Available Now: Caspar Olevian and the Substance of the Covenant

Thanks to Jay Collier at Joel Beeke and RHB for putting Caspar Olevian back into print.    “This volume is the most comprehensive treatment of Olevian’s theology published to date. Reflecting an impressive breadth of research and depth of analysis, it delivers . . . Continue reading →

Girardeau on Justification

Few have said it more clearly. Thanks to Wes for posting this. Please don’t fail to read to the last paragraph: In discharging this instrumental office faith is entirely alone. It is followed, and in accordance with the provisions of the covenant . . . Continue reading →

Witsius on Faith and Love

“The natural consequence of this assent, is the LOVE of the truth thus known and acknowledged. This is the third act of faith, and of this the Apostle speaks when he says; “They received not the love of the truth that they . . . Continue reading →

The Solution to a Great Lot of Problems

Antinomianism and legalism will always be with us. They have plagued the church since the apostolic age (read Galatians and 1 Corinthians). In the seventeenth century, however, appeared a marvelous remedy for both: The Marrow of Modern Divinity. The adjective “modern” is . . . Continue reading →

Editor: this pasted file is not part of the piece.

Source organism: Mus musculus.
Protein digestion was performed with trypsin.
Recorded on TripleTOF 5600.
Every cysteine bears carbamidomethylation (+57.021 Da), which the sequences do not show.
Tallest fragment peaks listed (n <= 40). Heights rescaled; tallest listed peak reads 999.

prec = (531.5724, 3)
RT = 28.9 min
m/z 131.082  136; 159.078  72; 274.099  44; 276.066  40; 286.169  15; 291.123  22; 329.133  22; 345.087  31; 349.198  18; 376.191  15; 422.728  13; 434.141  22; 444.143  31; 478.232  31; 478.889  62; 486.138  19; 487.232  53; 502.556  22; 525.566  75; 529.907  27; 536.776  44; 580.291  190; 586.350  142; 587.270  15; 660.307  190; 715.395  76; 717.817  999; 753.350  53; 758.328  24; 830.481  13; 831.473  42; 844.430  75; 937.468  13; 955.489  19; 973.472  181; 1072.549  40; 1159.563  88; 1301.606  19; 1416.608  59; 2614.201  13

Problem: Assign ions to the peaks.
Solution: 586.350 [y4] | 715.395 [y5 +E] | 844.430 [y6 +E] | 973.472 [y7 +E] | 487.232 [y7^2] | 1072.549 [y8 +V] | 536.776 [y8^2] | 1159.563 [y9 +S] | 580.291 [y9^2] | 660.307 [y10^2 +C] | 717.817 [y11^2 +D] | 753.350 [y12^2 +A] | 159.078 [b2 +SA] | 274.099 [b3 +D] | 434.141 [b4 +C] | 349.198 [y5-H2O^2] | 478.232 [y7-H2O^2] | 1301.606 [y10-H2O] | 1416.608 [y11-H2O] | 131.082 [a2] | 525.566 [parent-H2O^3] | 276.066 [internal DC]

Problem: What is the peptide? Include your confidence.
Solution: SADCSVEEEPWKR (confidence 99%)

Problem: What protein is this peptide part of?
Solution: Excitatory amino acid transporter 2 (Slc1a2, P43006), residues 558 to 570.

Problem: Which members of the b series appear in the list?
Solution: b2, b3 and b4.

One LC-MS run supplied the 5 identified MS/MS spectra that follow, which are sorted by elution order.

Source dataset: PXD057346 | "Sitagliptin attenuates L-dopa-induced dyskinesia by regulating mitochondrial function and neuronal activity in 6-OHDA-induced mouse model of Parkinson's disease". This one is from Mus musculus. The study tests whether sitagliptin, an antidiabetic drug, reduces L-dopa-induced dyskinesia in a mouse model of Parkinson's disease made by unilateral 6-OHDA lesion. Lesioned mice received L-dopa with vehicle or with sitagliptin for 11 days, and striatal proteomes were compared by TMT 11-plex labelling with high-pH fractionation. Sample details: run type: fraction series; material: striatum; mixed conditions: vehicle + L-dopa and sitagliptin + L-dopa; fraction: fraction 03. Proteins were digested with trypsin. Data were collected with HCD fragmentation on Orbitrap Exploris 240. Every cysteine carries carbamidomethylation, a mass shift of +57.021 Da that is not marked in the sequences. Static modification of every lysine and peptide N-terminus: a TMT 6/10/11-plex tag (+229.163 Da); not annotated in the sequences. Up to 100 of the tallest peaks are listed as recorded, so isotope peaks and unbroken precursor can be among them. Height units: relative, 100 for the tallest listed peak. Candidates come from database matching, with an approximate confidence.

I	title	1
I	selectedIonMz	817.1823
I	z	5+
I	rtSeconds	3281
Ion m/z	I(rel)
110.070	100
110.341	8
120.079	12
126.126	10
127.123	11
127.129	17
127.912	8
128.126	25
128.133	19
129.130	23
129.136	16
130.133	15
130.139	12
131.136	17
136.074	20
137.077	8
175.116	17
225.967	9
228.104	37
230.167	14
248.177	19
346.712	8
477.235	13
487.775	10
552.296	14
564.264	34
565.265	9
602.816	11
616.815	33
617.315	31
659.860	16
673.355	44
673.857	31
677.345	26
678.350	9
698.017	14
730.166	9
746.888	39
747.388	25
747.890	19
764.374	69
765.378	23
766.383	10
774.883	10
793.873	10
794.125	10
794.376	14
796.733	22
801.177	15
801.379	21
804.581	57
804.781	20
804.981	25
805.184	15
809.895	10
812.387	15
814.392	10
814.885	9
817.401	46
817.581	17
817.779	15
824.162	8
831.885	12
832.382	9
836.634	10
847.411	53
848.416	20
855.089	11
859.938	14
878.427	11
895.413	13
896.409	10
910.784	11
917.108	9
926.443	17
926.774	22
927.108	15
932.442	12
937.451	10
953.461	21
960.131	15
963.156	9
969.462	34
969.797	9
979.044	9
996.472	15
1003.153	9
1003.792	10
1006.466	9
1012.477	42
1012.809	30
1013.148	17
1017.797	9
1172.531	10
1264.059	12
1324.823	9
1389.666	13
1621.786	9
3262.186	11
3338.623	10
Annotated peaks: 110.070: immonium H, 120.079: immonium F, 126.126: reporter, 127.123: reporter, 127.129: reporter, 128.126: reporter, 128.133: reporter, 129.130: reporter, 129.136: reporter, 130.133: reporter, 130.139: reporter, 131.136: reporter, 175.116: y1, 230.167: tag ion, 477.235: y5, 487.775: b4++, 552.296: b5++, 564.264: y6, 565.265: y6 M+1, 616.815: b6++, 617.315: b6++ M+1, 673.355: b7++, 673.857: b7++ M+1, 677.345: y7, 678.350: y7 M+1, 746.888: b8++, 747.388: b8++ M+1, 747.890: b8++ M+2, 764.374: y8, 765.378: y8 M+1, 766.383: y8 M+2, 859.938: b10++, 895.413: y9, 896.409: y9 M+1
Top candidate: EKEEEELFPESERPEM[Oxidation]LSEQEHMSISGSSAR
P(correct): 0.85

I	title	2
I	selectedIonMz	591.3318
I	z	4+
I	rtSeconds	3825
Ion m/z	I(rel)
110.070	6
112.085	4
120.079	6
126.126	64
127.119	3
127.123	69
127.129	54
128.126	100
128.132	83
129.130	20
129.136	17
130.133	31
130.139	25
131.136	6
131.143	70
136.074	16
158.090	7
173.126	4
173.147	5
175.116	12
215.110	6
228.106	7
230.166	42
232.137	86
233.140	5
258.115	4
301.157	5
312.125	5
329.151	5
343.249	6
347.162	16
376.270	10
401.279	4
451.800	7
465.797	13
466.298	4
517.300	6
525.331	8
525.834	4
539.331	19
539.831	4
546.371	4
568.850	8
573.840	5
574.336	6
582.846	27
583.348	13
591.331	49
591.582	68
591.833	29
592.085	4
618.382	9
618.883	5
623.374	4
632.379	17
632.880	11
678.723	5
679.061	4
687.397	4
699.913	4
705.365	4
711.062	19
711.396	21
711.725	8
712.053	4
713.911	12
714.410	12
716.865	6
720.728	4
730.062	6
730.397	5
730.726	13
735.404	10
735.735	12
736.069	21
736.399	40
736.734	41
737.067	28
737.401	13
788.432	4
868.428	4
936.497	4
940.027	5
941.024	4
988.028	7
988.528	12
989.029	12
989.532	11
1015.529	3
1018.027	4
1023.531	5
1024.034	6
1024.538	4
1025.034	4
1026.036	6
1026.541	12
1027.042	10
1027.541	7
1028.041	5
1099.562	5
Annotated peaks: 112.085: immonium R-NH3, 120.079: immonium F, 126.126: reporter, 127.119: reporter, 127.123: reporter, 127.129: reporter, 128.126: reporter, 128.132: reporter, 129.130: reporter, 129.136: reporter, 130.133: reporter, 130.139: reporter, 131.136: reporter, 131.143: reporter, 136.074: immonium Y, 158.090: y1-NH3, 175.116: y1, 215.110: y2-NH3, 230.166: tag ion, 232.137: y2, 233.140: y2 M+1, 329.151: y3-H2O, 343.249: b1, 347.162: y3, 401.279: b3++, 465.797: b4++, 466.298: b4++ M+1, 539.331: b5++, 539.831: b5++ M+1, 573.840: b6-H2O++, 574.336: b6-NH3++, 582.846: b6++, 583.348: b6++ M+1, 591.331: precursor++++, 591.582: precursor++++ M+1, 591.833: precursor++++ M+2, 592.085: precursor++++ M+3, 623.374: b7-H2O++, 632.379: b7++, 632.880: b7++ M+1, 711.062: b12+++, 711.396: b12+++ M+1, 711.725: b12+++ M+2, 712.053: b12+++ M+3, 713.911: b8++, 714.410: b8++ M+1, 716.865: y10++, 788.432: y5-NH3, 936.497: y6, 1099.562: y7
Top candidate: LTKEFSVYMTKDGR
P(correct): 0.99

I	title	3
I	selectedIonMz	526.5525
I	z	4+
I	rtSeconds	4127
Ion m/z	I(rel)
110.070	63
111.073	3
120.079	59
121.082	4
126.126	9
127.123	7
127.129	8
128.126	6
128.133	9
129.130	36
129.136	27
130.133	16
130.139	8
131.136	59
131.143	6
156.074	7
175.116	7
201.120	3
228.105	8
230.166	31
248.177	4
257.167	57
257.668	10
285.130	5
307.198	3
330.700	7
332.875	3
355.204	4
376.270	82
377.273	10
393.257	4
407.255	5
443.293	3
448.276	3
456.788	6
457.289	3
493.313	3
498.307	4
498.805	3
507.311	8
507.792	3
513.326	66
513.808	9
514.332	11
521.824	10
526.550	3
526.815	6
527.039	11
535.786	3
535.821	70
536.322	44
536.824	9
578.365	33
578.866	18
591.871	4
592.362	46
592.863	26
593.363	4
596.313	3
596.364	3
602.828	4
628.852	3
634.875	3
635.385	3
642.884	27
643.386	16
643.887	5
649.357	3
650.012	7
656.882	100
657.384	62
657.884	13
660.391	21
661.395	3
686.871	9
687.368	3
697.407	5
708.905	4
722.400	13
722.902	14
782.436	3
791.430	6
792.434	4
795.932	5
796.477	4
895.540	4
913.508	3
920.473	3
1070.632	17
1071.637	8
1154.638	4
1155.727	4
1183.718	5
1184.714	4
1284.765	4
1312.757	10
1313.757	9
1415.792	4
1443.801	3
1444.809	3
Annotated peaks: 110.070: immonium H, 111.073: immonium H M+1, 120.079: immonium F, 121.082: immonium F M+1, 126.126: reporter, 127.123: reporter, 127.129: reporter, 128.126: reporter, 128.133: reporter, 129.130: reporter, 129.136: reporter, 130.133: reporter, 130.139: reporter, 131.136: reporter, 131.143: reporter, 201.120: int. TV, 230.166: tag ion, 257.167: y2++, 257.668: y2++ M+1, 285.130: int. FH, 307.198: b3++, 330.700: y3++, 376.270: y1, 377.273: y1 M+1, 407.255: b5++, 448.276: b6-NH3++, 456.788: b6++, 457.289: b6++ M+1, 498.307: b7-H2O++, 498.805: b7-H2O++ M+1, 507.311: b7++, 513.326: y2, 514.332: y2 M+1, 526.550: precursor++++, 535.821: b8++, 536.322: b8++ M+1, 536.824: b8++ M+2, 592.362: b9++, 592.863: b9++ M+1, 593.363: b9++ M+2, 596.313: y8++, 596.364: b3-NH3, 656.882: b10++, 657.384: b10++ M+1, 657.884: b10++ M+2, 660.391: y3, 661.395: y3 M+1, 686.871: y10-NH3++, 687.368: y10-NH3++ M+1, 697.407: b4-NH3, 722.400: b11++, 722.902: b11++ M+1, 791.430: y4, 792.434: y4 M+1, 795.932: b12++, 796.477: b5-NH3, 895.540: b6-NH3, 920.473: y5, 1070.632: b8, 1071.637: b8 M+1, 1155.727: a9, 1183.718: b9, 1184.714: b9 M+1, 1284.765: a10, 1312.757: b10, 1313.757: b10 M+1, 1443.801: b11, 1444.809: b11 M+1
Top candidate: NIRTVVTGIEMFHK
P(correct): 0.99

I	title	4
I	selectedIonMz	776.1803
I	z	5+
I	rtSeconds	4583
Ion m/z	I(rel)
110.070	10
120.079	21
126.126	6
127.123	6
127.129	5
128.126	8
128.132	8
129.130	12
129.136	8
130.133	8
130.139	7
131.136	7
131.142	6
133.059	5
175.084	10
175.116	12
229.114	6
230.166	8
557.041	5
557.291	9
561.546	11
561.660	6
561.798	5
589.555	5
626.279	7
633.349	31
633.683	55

Brenden is Reading Covenant, Justification, and Pastoral Ministry

At True Blue. He’s reading Dennis Johnson’s chapter, “Simul iustus et Peccator: The Role of Justification in Pastoral Counseling.” You can order your copy from the Bookstore at WSC for $17.36 (+$5.00 shipping). Remember, it helps the HB when you go to . . . Continue reading →

The Three Uses of the Law

One of the problems with the notion that Reformed theology is utterly divorced from the rest of Protestantism (i.e., Lutheranism) and the concomitant ignorance of the broader Protestant history and tradition is that we Reformed folk often end up losing our theology. . . . Continue reading →

Who Says the Gospel is No Motive to Holiness?

One of the more disturbing things I’ve heard during the recent decade of controversy concerning the various attempts to revise the Reformed doctrine of justification is the claim made by some well-regarded, quite influential, Reformed folks that “guilt, grace, gratitude” structure of . . . Continue reading →

Breaking the Law of Niceness

If your brother sins against you, go and tell him his fault, between you and him alone. If he listens to you, you have gained your brother (Matthew 18:15).   We’ve been discussing Christian rhetoric and theological discourse on the HB. This . . . Continue reading →